MARBLEHEAD -- Kevin Baer has seen birds and other wildlife in his yard, but nothing like this — a snowy owl.
He spotted it perched on top of his chimney on Sunday morning. Around 8:45 a.m., a swarm of crows caught his attention outside his Arrowhead Road home.
“I went outside to see why the crows were just swarming around, and I looked up, and there he was on the chimney,” he said. Some of the crows were diving straight at the majestic bird, he said.
He grabbed his camera, of course, and called his wife and children outside. He stayed at a safe distance and took video and photographs.
“I haven’t seen anything like this,” he said. “There is something about owls. This white one was incredible.”
Baer said he was at first concerned that the bird was injured — or could be injured by the dive-bombing crows. A birder friend who drove across town to see it told him everything was fine. The crows were just defending their space or warning other smaller birds about the owl, he was told.
It is unknown if the owl was male or female, but Baer referred to it as a male.
”He wasn’t moving,” Baer said. “He kept looking down at me.”
There have been many other snowy owl sightings reported along the Massachusetts coast, including in Salem, Marblehead Neck and Crane Beach in Ipswich.
“It is pretty exciting,” said Carol Decker, director of Mass Audubon’s Ipswich River Wildlife Sanctuary. “It is a pretty irrruptive year.”
Typically, only a few snowy owls are spotted locally each year, mostly off Plum Island, she said.
“Nothing like this,” Decker said. “This year, there have been so many sighted.”
Decker said she saw one on Saturday in Rockport. But this wasn’t the first one she has seen.
“It never gets old,” she said. “They are a large, glorious owl.”
Snowy owls nest mostly in the Arctic tundra of Northern Canada, Greenland and Europe, said Bill Gette, sanctuary director at the Joppa Flats Education Center and Wildlife Sanctuary in Newburyport. The white owls are the largest owls in North America, ranging in height up to 28 inches with 5-foot wingspans.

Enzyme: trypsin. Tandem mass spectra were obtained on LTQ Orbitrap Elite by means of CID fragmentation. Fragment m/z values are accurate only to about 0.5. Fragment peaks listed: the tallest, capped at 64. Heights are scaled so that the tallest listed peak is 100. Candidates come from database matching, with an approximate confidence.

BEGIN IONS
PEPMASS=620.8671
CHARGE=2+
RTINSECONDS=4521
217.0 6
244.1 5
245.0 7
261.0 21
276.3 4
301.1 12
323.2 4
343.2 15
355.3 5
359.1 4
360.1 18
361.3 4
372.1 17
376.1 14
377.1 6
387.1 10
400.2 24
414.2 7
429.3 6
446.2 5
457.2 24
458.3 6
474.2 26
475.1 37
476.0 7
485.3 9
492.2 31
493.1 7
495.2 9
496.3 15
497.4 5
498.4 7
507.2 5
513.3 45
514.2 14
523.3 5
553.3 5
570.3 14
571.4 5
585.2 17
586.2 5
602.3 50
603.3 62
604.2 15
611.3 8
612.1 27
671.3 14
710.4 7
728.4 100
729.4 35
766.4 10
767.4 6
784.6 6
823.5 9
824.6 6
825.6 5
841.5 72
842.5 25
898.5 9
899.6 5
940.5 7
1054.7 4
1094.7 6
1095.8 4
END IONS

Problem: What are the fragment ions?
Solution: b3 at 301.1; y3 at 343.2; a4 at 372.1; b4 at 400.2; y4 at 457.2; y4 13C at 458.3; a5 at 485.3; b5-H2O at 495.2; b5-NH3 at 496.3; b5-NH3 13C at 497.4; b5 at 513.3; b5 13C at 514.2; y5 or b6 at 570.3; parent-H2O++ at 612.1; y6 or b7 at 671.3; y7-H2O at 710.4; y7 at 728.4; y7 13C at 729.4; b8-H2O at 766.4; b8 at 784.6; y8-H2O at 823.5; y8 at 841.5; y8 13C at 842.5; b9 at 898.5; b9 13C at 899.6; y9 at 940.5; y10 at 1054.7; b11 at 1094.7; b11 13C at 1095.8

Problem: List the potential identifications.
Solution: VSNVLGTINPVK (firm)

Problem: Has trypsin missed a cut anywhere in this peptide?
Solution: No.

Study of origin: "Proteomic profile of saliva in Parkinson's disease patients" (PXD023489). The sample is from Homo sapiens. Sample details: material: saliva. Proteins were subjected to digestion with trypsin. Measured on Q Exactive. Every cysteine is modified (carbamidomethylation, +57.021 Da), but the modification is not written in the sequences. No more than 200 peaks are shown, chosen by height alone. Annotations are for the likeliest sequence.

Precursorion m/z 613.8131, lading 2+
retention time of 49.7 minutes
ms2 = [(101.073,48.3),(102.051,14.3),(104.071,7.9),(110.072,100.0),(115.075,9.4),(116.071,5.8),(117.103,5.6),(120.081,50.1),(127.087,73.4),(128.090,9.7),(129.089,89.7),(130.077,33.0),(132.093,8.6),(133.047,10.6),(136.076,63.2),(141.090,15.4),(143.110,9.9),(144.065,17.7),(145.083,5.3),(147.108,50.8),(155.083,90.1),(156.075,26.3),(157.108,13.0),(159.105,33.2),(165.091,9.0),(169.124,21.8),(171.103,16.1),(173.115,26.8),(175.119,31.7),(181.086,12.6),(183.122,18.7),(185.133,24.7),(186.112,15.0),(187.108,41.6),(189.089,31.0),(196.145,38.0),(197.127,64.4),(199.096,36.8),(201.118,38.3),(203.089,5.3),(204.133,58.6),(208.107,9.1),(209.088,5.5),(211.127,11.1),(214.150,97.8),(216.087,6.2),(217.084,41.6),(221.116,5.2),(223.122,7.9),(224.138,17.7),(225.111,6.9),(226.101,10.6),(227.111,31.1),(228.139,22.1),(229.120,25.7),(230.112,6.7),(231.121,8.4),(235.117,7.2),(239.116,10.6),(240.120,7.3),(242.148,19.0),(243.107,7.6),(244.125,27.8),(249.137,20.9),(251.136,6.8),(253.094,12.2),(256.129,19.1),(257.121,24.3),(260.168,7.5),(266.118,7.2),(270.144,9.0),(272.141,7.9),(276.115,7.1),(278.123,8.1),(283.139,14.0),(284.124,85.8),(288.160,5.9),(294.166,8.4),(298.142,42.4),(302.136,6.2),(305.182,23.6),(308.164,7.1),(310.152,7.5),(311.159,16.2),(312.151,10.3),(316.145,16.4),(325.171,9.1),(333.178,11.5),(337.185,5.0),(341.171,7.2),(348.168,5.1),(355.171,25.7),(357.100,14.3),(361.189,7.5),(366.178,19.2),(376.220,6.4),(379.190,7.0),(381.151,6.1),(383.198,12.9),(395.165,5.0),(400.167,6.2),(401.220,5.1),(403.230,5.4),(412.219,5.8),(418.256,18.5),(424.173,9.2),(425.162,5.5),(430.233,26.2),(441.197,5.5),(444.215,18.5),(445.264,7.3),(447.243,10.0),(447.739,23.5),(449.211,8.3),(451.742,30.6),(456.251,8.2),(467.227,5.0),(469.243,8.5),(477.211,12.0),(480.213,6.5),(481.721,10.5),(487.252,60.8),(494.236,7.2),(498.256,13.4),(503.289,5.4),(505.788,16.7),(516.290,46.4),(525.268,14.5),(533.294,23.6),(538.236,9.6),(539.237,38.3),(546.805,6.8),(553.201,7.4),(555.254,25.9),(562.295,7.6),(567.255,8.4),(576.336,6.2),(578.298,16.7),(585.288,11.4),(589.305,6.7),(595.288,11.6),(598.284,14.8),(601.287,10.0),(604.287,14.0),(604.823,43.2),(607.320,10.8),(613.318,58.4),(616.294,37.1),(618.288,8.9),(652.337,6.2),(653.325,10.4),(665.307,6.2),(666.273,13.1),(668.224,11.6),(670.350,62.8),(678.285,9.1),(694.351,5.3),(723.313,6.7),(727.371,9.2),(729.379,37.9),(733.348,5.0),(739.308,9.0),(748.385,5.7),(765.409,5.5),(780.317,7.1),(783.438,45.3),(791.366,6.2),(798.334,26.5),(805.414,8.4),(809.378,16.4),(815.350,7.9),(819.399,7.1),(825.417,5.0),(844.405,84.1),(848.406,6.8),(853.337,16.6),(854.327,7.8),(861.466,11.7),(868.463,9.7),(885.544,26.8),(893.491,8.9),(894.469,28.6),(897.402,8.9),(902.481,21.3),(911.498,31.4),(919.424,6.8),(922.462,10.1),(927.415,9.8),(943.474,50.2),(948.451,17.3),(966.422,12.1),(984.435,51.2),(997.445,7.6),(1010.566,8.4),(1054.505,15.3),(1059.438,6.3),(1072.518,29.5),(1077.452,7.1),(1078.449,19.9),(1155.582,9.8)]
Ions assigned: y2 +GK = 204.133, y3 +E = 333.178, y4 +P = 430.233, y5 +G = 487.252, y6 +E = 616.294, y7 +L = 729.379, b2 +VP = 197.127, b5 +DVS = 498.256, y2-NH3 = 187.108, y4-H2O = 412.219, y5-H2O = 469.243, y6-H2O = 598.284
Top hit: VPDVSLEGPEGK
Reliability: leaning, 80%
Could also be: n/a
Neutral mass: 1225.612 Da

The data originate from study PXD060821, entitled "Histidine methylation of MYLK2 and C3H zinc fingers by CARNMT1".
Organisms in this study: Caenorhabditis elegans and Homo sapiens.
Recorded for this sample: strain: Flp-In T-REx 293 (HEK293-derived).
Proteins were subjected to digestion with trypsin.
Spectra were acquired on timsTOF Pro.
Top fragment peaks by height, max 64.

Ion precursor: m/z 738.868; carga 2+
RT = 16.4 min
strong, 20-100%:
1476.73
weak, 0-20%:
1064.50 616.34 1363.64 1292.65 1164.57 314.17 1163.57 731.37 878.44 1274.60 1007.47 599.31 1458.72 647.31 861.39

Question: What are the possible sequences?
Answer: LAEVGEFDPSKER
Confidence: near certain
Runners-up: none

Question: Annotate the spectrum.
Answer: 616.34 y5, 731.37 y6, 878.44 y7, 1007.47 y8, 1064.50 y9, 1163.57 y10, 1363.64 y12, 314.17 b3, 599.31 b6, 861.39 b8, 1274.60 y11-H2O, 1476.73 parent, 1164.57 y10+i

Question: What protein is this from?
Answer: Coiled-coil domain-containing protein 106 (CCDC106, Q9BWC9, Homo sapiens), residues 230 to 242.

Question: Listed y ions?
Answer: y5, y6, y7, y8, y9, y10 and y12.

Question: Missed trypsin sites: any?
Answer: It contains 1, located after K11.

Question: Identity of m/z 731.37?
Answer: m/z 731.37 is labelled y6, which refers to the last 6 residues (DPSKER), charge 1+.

“The birds we are seeing are most likely coming down from Northern Canada,” he said. Many of the owls are in their first year of life, Decker said.
There have been many sightings over the last month, including 12 sightings on Plum Island. Gette said a group of birders saw six snowy owls Wednesday morning at Parker River National Wildlife Refuge.
Gette said it is not exactly known why they come south. Some suggest the owls are hunting for food, while others say it’s a general dispersing from their breeding grounds. Some years — like last year — there are few or no sightings, he said.
“Sometimes, they come down; sometimes, they don’t,” he said.
As the owls migrate north and south, they look for places that look like the tundra, including Logan Airport, according to Mass Audubon. They usually make their way south in November, with the earliest sighting recorded on Oct. 22, according to the group.
Gette said people have been reporting the owls all over the place, including on backyard porches.
“This is not terribly unusual,” he said. “Some of these animals probably haven’t seen humans.”
Decker said the owls should stick around until March or April.
Baer said the owl at his house was there for about an hour. His photos received a lot of attention online with many birders calling him to see if the owl was still around, but it’s long gone, he said.
“I wanted to watch him fly away,” Baer said. “I went in the house, and when I came out, he was gone.”
It was quite an experience, he said.
”I don’t know if I’ll see another one in my life,” Baer said. “It was just an amazing sight.”
Staff writer Jonathan Phelps can be reached at 978-338-2527 or by email at firstname.lastname@example.org. Follow him on Twitter at JPhelps_SN.